The Classic Trip involved spending two nights camped up in seriously awesome tree houses a couple of hundred feet about the beautiful Bokeo Nature Reserve canopy. We left in the morning from the Animo office and made our way in the back of a pick-up truck to the nature reserve. The first hour and a half was over a fine, paved road but the last hour was a seriously bone-shaking experience driving down a dirt track heading deeper and deeper into the reserve. After a short wait at the "village" we all began the hour-long trek up to 'Base Camp' where all the groups would be made for each of the tree houses. It was a tough trek with the glaring heat beating down and a Beer Lao hangover that almost killed me. I made it to base camp - but I was in a state! The groups were
made and I ended up in Tree House 7 with the people I'd met on Wednesday at the Animo office - a French dude, English guy and a group of 6 highly unsociable Danes. So there was 9 of us in total - don't believe them when they say it'll be a maximum of 8!
The Classic trip tree houses (1,2,3,5&7) are all dotted around the nature reserve and to get from one to the other and to get around in general, is via a series of ziplines of varying different lengths with the longest being around 500 metres. At base camp, with the tree house groups all made, we donned our safety harnesses and headed out with our guides to our respective homes for the next two nights. The first zipline came shortly after leaving base camp. We hooked ourselves onto the cable trying desperately to remember everything from the safety video we'd been shown that same morning back in Huay Xai. I was happy enough. I let myself go and for the first few seconds I was sailing through the trees not too far from the ground. But then it all changed. The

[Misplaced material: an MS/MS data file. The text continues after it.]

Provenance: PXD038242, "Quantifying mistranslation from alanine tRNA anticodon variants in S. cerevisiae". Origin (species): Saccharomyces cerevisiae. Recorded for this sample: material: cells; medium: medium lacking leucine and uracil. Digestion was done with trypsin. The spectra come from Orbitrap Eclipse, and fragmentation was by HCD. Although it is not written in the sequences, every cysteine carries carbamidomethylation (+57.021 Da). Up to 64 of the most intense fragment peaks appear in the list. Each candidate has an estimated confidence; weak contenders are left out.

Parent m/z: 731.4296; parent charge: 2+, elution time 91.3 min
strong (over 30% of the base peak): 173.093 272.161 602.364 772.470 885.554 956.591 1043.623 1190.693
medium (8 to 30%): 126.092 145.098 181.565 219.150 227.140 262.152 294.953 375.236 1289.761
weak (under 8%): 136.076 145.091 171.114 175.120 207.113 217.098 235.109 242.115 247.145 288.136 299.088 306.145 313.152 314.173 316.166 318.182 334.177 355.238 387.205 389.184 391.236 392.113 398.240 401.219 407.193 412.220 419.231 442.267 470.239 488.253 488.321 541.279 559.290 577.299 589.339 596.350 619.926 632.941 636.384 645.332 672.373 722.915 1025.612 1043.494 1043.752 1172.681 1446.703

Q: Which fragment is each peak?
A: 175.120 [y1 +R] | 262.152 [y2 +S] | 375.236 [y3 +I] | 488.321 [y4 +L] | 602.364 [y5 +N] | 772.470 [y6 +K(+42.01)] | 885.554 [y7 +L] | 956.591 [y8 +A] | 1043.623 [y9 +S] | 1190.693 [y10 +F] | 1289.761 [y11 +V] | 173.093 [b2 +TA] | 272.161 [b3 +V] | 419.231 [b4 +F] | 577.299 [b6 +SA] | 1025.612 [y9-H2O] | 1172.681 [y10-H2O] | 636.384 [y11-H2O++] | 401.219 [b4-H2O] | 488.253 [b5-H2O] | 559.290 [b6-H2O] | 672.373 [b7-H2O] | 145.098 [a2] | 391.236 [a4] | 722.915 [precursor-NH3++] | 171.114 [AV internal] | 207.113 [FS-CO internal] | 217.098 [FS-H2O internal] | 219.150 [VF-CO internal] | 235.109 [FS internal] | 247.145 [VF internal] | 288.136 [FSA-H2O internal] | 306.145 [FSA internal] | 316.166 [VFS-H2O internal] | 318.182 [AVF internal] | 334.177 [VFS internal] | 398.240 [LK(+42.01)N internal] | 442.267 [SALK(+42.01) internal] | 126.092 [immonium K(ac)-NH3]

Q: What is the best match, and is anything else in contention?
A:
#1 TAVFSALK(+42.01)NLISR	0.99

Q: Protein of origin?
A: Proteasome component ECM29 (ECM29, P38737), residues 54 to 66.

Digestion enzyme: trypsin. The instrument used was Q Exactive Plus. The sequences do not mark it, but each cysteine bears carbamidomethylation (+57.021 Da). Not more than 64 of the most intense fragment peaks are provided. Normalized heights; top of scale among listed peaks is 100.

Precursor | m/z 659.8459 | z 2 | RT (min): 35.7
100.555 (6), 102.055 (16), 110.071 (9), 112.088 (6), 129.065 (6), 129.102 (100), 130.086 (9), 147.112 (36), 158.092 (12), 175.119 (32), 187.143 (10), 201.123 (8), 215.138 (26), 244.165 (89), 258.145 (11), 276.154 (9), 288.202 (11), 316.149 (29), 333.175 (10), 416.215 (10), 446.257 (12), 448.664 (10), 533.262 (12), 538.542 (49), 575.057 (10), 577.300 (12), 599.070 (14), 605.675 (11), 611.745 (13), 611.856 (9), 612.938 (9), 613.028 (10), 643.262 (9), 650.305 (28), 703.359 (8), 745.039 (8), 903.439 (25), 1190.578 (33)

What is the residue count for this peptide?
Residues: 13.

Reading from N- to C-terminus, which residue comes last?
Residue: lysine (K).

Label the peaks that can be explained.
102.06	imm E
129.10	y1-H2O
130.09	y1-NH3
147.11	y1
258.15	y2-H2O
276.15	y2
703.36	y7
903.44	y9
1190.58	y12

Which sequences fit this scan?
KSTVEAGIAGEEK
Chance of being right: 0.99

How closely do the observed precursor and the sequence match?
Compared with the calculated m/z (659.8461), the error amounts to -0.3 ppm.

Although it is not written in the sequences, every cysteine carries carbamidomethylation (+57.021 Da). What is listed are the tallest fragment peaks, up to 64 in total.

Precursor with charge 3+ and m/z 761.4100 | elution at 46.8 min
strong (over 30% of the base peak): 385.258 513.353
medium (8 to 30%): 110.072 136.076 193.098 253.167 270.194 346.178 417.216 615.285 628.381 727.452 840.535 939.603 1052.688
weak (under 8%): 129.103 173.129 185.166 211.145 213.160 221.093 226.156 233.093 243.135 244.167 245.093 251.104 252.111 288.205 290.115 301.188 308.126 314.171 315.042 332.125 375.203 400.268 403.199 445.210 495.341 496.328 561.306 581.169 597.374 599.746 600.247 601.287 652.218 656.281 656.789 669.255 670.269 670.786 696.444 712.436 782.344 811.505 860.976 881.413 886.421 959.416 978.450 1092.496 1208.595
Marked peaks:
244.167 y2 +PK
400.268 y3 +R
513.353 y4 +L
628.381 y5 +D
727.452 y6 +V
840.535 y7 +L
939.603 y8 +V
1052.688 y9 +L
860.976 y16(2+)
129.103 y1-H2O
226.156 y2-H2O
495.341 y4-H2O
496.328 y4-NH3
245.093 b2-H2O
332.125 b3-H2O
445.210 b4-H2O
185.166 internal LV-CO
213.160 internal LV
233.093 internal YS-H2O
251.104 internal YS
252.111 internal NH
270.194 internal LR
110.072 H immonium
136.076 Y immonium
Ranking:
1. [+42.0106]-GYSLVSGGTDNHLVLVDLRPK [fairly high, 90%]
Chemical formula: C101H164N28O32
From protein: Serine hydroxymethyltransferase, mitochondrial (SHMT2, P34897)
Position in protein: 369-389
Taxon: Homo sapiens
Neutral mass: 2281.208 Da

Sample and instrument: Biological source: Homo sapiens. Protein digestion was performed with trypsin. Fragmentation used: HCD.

trees opened up and the ground plummeted 200 metres below me and I was looking out over the Bokeo Nature Reserve at a sea of trees as far as the eye could see. It was exhilarating.
We arrived to our tree house after a couple more lines including the final one to zip into the house itself. And when they say tree houses,
they really weren't kidding. Ours (number 7) was set over three floors with the "landing" area and bathroom downstairs, a lookout area on the top and the communal eating/sleeping area in the middle complete with mattresses, pillows, towels, mosquito nets, sink with drinkable water, plates, glasses and cutlery and a working (the only house to have one) fridge. On the lower floor, the bathroom came with a sink, squat toilet and rain water shower that will go down as the shower with the greatest view I've even seen! There were no walls and no windows... just a shower and 106,000 hectares of pristine forest to look out on whilst soaping up. The great thing about the houses is that they're all a fair distance from each other meaning we couldn't hear or